One Of The US' Most Accessible National Parks Is A Slice Of Scenic Paradise In Virginia

The Shenandoah National Park is nestled in the tree-covered Blue Ridge Mountains of Virginia, which are surprisingly close to the fast-paced city life found in Washington D.C. Inside the park, the views from the famous Skyline Drive are absolutely breathtaking. It's amazing how far you can see thanks to the 60 peaks found within the 311 square miles of the park's borders where you can go horseback riding, hiking, camping, or exploring the night sky. The park also offers educational classes on everything from basket making to amateur astronomy.


One of the best features about this wildlife-rich destination is that it's one of the most accessible parks in the country. Typically, exploring a wilderness with vision limitations or by wheelchair can be a daunting task, but at Shenandoah National Park, those who are handicapped are welcomed with open arms. It even has Braille park brochures! The generous amount of inclusive events and activities ensures that everyone can have a great time.

Shenandoah National Park goes beyond just wheelchair ramps

When it comes to accessibility, Shenandoah National Park is paving the way. It's not simply that the overlooks and trails are wheelchair-friendly; there is a wide range of accessible features for many of the educational classes and activities offered throughout the park. Assistive hearing devices are available for park films, and the ranger programs are inclusive for anyone who wants to join. There's also accessible lodging nearby at Lewis Mountain, Skyland Resort, and Big Meadows Lodge. After a full day of adventures, a great place to clean up and sleep is essential. (Or if you're looking for a relaxing couples getaway in the mountains, Shenandoah National Park has that covered, too.)


The park's wide-spread picnic sites also have accessible bathrooms for everyone. If you're planning a longer stay, Big Meadows, Lewis Mountain, and Loft Mountain campgroundshave accessible laundry and shower areas as well. This is a great feature for families with small children since, sometimes, the need for a washing machine arises. Being able to hop in the shower after a night camping is wonderful, too. Service dogs are also welcome within the Shenandoah National Park's guidelines, and if hiking is the goal, the tree-lined Limberlost Trail is completely accessible for those who are in a wheelchair.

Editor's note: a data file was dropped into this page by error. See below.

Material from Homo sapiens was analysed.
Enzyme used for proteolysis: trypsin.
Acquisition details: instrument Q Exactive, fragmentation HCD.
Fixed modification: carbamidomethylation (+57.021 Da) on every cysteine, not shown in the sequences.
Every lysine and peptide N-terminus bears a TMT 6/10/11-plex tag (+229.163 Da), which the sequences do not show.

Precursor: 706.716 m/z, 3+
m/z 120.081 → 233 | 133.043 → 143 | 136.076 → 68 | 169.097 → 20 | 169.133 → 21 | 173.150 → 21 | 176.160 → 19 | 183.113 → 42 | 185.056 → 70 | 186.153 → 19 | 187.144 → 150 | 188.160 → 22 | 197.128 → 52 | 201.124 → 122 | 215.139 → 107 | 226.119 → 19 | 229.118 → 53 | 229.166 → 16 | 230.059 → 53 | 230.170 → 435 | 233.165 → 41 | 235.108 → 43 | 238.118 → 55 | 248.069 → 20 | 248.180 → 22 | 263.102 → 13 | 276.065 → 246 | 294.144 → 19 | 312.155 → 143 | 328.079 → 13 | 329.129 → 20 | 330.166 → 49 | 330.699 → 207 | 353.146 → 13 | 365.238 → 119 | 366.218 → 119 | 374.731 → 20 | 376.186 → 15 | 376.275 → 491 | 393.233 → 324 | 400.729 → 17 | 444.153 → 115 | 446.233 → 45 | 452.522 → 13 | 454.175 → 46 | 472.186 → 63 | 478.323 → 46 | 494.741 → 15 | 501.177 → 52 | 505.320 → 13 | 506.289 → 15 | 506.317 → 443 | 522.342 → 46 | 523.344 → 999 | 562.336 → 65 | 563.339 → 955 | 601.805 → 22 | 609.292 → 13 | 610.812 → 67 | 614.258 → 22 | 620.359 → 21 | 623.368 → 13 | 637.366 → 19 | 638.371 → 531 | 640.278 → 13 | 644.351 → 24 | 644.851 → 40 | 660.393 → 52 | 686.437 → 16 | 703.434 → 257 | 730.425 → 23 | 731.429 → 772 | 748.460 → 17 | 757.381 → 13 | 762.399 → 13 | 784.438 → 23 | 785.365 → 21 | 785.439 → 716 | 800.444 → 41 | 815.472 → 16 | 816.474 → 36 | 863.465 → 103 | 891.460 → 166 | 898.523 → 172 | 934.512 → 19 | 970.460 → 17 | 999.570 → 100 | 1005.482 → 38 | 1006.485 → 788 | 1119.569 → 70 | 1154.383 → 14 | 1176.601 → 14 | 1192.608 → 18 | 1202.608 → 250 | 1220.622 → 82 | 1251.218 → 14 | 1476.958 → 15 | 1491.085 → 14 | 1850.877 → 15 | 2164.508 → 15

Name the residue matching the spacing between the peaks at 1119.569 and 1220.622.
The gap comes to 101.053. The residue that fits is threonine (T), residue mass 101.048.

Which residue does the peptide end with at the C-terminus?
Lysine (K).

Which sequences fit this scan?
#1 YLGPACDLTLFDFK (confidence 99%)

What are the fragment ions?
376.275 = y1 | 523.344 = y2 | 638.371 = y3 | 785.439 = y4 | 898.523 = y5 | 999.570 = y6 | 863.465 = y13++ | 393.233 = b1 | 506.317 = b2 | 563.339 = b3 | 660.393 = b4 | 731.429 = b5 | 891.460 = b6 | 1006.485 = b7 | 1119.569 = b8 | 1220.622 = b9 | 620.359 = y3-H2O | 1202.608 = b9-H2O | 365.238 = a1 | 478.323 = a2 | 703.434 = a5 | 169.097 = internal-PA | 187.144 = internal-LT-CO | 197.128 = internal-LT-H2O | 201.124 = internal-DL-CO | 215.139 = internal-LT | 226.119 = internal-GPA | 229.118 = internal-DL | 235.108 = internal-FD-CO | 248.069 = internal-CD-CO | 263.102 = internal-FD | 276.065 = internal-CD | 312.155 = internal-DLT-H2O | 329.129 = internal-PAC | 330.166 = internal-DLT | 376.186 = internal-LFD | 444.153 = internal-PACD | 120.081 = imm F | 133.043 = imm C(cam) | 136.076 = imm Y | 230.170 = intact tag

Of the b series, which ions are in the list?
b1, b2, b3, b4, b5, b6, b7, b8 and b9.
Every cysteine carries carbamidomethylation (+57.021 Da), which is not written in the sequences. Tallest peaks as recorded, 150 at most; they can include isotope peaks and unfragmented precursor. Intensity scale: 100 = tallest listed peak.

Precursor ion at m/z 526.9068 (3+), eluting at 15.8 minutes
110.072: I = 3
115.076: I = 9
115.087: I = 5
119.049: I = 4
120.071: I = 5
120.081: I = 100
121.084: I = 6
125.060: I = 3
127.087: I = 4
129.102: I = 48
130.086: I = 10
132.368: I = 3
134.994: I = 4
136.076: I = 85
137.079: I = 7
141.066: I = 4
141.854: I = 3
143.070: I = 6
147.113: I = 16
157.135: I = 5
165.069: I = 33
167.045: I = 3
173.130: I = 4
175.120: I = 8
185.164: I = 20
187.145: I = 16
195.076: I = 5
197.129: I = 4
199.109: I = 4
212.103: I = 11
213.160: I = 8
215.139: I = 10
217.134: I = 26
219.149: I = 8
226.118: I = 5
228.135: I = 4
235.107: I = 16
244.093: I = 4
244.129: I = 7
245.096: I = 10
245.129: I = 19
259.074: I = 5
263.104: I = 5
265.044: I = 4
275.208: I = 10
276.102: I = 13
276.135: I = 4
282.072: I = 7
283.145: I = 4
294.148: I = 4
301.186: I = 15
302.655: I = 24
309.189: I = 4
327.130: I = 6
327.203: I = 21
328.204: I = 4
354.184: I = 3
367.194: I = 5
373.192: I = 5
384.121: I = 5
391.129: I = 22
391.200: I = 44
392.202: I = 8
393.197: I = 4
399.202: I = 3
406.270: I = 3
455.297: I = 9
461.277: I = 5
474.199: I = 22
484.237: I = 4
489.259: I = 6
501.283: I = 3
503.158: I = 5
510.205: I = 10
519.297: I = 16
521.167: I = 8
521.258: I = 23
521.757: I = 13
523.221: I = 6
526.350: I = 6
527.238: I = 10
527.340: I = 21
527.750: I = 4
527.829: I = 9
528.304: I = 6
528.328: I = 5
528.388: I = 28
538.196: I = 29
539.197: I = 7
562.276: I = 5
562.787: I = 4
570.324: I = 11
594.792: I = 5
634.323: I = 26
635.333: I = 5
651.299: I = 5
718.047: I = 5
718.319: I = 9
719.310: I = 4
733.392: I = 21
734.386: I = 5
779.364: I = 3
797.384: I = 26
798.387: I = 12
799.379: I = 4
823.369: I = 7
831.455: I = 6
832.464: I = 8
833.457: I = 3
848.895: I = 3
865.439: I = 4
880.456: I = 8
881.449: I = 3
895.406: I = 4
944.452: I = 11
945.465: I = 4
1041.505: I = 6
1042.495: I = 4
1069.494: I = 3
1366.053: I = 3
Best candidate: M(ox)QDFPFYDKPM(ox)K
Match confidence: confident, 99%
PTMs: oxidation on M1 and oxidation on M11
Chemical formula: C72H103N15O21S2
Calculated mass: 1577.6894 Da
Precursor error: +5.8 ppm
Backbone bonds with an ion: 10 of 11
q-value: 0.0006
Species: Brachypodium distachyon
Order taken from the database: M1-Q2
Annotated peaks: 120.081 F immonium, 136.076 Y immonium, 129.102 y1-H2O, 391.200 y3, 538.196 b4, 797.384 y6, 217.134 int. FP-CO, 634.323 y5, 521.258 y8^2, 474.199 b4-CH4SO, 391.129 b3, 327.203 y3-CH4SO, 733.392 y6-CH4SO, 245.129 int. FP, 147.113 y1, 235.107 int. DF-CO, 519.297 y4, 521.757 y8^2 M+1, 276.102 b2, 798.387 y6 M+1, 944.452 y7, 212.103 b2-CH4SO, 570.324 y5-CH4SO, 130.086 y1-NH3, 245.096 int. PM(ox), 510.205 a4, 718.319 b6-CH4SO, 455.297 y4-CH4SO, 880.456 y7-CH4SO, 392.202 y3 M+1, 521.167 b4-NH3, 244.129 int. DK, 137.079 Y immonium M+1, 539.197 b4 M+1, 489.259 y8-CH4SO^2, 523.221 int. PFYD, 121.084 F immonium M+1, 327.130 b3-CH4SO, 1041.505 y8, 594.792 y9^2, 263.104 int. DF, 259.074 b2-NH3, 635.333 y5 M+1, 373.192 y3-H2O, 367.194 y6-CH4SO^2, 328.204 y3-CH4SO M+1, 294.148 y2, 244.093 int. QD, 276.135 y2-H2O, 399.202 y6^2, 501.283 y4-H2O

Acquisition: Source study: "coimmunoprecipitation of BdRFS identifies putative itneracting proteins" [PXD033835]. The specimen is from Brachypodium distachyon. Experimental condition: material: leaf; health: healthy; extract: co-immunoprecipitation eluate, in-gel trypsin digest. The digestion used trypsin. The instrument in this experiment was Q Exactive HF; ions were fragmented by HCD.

Everyone deserves to enjoy National Parks

The bottom line is that Shenandoah National Park is a wonderful place that everyone can and should enjoy. It's an all-in-one opportunity to do some soul searching while gazing at the stars with your loaner telescope, hike on beautiful trails through the lush mountains, and even learn a bit while you're out there! The entire park experience is rich in ways to understand our world, the universe, and see native wildlife in their natural habitats. (The cabins in the park aren't too shabby, either.)


It's time that accessibility meant more than just a wheelchair ramp outside of the restrooms. Shenandoah National Park is breaking ground with its many inclusive activities, hotels, and campsites. This amazing location can get busy in the warmer months, so be sure to book your cabin in advance. There's a reason Shenandoah is one of the best parks for a family vacation. The Blue Ridge Mountains are calling your name.